OKLAHOMA CITY (AP) — Mid-year budget cuts ordered for Oklahoma agencies amid a revenue downturn earlier this year were deeper than necessary, resulting in $140.8 million in additional revenue that could be returned to state agencies or used to help fund a teacher pay raise, state finance officials announced on Wednesday.
The Office of Management and Enterprise Services said it determined the money is available for reallocation following the fiscal year that ended June 30.
Gov. Mary Fallin said she is talking to Republican legislative leaders about the possibility of calling a special session to consider using the money as part of a teacher pay raise package, although specific details haven’t been worked out.
“With this available money, I am again asking lawmakers to act on this important issue of providing a raise for every teacher in this state,” Fallin said in a statement.
OMES Director Preston Doerflinger, Fallin’s secretary of finance and chief budget negotiator, said lawmakers have discussed using the $140 million and other possible revenue sources to fund a teacher pay raise in excess of $5,000 a year. A $5,000 annual raise is how much teachers would get under a state question on the ballot in November that would fund the pay hike and other public education improvements with a 1 percent sales tax increase.
“Although the (State Question) 779 proposal is noble, it is concerning and problematic to many people … that it would cause us to have the highest sales tax in the nation and it would be approximately a 20 percent increase in the sales tax in our state,” Doerflinger said. “We believe there are other ways to approach this, and that’s what we hope to work out with (legislators).”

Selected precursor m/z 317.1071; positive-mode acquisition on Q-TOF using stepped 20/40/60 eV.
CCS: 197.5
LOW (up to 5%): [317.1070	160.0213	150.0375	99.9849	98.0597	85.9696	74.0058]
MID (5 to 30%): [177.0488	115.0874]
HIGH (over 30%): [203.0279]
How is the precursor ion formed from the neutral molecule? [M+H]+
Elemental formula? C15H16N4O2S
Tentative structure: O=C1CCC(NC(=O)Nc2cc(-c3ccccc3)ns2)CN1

Every $1,000 increase in pay for public school teachers in Oklahoma costs the state about $60 million annually, Doerflinger said.
Democrats in the Legislature and other supporters of the teacher pay hike blasted Fallin and Republican legislative leaders for attempting to undercut the state question just three months before voters head to the polls.
“If the Republicans truly cared about teachers, they would have used their legislative supermajorities to pass a teacher pay raise at any time during the past eight years — when teachers last had a pay raise,” said House Democratic Leader Scott Inman, D-Oklahoma City. “And that included years when oil was bringing $100 a barrel.”
University of Oklahoma President David Boren, a former Oklahoma governor and U.S. senator who spearheaded State Question 779, described using the $140 million in one-time revenue for teacher pay raises as a “Band-Aid approach” to solving the state’s education crisis.
“The $140 million is not a long-term funding source, it’s one-time revenue and would not ensure continuing salary increases for teachers,” Boren said in a statement. “State Question 779 would be a comprehensive solution, protected from erosion by future legislatures with full transparency through annual audits so taxpayers know exactly how the funds are being spent.”
Without a special session, the money would be proportionally distributed to all state agencies that receive general revenue allocations. Among the larger agencies, public schools would receive an additional $40 million, while the Health Care Authority would get about $23 million, Department of Human Services would get $16 million, and the Department of Corrections would get about $10 million.
Follow Sean Murphy at www.twitter.com/apseanmurphy